Response to Puppies, Pigs and People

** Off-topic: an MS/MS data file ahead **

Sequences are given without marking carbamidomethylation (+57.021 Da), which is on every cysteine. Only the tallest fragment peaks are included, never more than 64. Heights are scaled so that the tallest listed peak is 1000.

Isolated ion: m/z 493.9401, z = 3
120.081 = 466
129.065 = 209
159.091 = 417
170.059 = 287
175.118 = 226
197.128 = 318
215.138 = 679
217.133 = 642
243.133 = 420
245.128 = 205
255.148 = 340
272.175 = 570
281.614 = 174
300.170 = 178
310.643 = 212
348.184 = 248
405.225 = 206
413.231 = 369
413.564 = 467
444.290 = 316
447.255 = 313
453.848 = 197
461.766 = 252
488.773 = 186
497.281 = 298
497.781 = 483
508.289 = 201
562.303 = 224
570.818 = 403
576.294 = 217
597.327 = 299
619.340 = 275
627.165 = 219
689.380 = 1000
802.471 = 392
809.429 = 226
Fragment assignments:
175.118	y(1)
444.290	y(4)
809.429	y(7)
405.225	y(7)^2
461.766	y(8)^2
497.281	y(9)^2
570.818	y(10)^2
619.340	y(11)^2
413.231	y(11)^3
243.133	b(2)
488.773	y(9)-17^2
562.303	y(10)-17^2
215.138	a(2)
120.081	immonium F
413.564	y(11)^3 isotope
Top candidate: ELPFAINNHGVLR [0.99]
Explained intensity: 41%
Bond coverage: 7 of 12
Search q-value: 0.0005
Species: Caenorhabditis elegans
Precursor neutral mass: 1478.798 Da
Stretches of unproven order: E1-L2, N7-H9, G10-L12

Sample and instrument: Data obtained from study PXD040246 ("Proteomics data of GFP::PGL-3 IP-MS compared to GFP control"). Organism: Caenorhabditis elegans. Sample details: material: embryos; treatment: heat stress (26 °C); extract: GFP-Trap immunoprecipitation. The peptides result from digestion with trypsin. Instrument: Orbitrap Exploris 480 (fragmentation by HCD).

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Summary In Puppies, Pigs and People, Alastair Norcross presents us with the controversial question of whether or not it is morally reprimandable to support factory farming. He compares the treatment of farm animals with several hypothetical situations that most people would find appalling and not support. The first situation follows a man named Fred and his desire to taste chocolate after an accident damaged his godiva gland, rendering him unable to properly experience chocolate. The only way that he can taste chocolate like before is to consume cocoamone, which has only been found to be produced in puppies that are exposed to extended periods of torture and suffering. Fred creates an extraction lab containing 26 caged, violently abused puppies. Naturally, everybody is expected to be upset with Fred’s behavior. Norcross compares the condition that these puppies endured to the animals that Americans consume from factory farms. He goes on to state that there aren’t any legitimate morally significant difference in how Americans treat their future food compared to how Fred treated his tortured puppies. Norcross compares the behavior of meat eating Americans to Fred’s behavior. The first point is that Americans do not directly torture the meat that they consume, whereas Fred was directly mutilating the puppies. Another difference is that some people are unaware of the conditions that the animals on factory farms endure, but due to online resources and movements more and more people are becoming aware of the animal’s treatment so that is becoming an unreasonable excuse. The next commonly used defense for eating meat is that one person can not make a difference. The animals will be tortured either way, so one person not eating meat will not save enough lives to make a difference. This excuse is countered with the argument that if everybody who thought that they couldn’t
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